Time Warner Cable announced its two new L.A.-based RSNs -- Time Warner Cable SportsNet and Time Warner Cable Deportes -- will launch Oct. 1, and the company "over the next few weeks ... will open negotiations with other distributors," according to Joe Flint of the L.A. TIMES. TWC also "has to secure distribution deals for SportsNet and Deportes from satellite broadcasters DirecTV and Dish Network Corp., as well as from other cable operators serving the region.” The two channels are "being sold as a package." However, some distributors already “are expressing concern about being gouged.” DirecTV Exec VP/Content Strategy & Development Derek Chang said, “We’ve got a big problem in our industry with the rising costs of programming, and sports is probably the biggest driver. Any time you introduce a new pricey channel, that’s probably not a good thing for subscribers.” Flint notes TWC “isn’t saying how much it wants from distributors," but financial firm ISI Group analyst Vijay Jayant “put the price at $2.50 per month per subscriber.” Industry sources said that the estimate "is low and that the company will demand $3.50 for the two services.” The channels have the rights to the Lakers, MLS Galaxy and WNBA Sparks, and Flint notes it is "unlikely a distributor would risk not having the Lakers for long.” The team averaged more than 300,000 viewers on FS West and KCAL-CBS for the ’11-12 regular season, “more than the Dodgers, Angels, Clippers, Kings and Ducks combined.” Meanwhile, TWC Deportes “will have its own identity and not just be a dubbed version of the English network.” The channel will "have its own production teams for live sports and will carry boxing wrestling and international soccer” (L.A. TIMES, 5/10).

STARTING TO TALK TO DISTRIBUTORS: TWC Sports President David Rone said that he, Senior VP & GM Mark Shuken and Senior VP Dan Finnerty "recently began discussions with potential distributors." Rone: "We have not had many of them, they literally began last week. In between now and the NCTA Cable Show (which starts May 21 in Boston), we will have gotten in front of all the MVPDs that we need to speak to." MULTICHANNEL NEWS' Mike Reynolds notes with 35 people on board, TWC Sports is "in the process of hiring and expects to have some 120 staffers in place for the two RSN's by the end of August." Rone said that filming is "underway for ancillary programming tied to the Galaxy and Sparks -- the teams' games have been sublicensed to L.A.-area stations this season prior to the RSNs' launch." However, consumer marketing has not begun because TWC Sports "doesn't officially acquire the Lakers rights until after the club finishes its 2011-12 NBA season" (, 5/10).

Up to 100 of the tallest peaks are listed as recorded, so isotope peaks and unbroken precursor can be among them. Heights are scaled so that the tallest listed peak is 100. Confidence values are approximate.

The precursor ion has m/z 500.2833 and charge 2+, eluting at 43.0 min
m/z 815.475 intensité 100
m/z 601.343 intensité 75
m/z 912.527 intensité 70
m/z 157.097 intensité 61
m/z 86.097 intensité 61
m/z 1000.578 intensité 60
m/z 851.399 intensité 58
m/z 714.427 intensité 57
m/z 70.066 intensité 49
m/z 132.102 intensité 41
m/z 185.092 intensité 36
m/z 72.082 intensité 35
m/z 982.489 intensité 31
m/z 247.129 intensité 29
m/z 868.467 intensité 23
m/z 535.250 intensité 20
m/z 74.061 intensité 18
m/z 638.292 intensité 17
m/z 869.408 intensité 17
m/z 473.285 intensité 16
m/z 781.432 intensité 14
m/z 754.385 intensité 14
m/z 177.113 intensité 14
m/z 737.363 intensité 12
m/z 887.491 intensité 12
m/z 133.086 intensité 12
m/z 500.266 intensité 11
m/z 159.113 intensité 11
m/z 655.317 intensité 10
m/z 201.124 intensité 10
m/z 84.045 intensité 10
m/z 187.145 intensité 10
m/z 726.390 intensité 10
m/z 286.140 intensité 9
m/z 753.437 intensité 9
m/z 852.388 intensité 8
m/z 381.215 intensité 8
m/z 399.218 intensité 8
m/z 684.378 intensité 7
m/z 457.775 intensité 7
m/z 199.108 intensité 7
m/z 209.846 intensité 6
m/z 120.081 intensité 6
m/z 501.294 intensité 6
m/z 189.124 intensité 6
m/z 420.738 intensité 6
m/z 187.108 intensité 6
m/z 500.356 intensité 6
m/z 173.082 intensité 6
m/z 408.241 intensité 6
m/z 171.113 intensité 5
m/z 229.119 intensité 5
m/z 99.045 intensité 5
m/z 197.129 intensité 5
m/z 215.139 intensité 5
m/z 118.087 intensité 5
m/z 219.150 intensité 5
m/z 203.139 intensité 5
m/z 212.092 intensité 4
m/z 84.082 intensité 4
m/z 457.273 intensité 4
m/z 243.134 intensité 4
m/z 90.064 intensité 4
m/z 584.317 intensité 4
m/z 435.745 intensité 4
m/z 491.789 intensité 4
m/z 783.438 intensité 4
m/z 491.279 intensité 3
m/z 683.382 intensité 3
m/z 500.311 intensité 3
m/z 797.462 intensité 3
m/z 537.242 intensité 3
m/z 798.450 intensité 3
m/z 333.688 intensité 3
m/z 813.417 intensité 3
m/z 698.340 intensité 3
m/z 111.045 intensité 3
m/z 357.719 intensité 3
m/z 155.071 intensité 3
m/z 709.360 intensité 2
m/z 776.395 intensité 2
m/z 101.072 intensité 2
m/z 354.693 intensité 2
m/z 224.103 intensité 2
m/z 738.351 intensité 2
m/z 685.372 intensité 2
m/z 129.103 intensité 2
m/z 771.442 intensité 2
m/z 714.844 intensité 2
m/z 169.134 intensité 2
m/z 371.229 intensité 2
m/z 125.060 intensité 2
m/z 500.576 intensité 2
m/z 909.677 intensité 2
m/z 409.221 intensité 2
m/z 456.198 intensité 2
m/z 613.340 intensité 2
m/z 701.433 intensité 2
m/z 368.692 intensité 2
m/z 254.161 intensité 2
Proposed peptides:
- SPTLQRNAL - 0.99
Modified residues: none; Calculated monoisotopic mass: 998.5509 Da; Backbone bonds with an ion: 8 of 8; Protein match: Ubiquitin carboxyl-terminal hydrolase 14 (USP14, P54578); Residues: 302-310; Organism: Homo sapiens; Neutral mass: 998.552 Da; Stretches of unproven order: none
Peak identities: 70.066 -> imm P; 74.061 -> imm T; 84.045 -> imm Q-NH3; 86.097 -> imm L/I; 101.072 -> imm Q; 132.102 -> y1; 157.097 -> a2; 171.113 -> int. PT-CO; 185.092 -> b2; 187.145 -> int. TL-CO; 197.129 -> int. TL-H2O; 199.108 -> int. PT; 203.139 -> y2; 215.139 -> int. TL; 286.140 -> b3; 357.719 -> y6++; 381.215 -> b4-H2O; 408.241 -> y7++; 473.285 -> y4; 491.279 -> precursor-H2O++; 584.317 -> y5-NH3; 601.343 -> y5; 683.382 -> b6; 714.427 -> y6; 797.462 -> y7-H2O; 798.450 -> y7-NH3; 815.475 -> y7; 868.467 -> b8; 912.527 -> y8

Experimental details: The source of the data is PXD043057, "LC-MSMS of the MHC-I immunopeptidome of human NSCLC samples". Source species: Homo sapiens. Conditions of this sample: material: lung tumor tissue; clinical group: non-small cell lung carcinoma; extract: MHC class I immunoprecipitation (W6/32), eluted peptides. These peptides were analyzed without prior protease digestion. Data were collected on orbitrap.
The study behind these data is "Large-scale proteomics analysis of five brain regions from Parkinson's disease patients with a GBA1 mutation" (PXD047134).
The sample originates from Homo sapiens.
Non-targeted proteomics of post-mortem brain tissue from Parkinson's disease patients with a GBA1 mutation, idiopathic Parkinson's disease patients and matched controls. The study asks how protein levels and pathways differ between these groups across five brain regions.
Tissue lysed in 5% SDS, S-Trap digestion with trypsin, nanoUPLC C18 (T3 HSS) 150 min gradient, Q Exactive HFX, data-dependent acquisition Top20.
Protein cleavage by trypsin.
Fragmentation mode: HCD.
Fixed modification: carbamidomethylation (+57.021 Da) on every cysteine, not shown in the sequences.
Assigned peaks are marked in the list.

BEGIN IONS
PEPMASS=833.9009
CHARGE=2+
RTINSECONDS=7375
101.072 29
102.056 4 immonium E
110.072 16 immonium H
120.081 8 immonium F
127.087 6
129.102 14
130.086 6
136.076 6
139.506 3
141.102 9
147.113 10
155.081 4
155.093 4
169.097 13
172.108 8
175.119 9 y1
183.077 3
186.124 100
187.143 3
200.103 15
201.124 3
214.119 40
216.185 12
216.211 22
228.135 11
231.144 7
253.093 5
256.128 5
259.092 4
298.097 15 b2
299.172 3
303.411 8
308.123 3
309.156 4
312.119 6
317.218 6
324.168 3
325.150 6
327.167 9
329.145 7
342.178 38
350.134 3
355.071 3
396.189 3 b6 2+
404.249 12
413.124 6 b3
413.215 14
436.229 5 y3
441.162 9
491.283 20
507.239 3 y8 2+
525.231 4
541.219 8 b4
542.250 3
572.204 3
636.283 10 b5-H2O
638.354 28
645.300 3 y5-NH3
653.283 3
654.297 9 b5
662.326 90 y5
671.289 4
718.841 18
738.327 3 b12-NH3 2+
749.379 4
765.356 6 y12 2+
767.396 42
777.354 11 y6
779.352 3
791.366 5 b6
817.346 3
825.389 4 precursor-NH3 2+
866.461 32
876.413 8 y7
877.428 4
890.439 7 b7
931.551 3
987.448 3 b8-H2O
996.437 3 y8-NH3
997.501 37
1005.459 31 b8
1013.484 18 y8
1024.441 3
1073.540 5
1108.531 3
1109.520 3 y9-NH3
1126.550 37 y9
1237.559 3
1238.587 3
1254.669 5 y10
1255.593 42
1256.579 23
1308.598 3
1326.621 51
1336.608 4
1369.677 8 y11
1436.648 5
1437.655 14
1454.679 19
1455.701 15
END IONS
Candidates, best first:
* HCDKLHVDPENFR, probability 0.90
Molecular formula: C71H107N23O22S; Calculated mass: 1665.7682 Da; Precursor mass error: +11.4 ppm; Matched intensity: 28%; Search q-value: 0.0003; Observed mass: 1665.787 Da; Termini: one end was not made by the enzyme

The CBC's Ron MacLean "stirred up controversy" during the net's coverage of the Rangers-Capitals Stanley Cup Playoffs Eastern Conference Semifinals Game Six "by referencing the terrorist attacks" of Sept. 11, 2001, according to QMI AGENCY. MacLean at the beginning of the "HNIC" broadcast said, "It's New York and Washington, the economic and political engines of America. United in the birth of the country, they're also linked in tragedy. They were the twin targets of the coordinated attacks on 9-11. It's crazy to compare what the emergency respondents did at that time." However, MacLean "might have crossed that very line by drawing similarities between what emergency personnel went through on that day and what NHLers go through during the Stanley Cup playoffs" (QMI AGENCY, 5/9). YAHOO SPORTS' Greg Wyshynski noted despite "immediate backlash from viewers on Twitter and other social media, MacLean didn't address the speech between the first and second period." Wyshynski: "MacLean's heart was in the right place, as you can tell from that closing line. And he added 'this is crazy' caveat, but then went ahead with the comparison anyway." Wyshynski added, "But this was a tragedy on an epic scale, and an event that simply can't be minimized by comparison to entertainers having long nights. Apology forthcoming, we imagine" (, 5/9). In Ottawa, Bruce Garrioch notes MacLean "was trending and taking it on the chin on twitter" for the comparison. Garrioch: "Let’s put it this way: It didn’t work" (OTTAWA SUN, 5/10). CJCL-AM’s Greg Brady wrote on his Twitter feed, “I like Ron MacLean but can't possibly understand how neither he, nor others, couldn't figure how inappropriate a 9/11 comparison was.”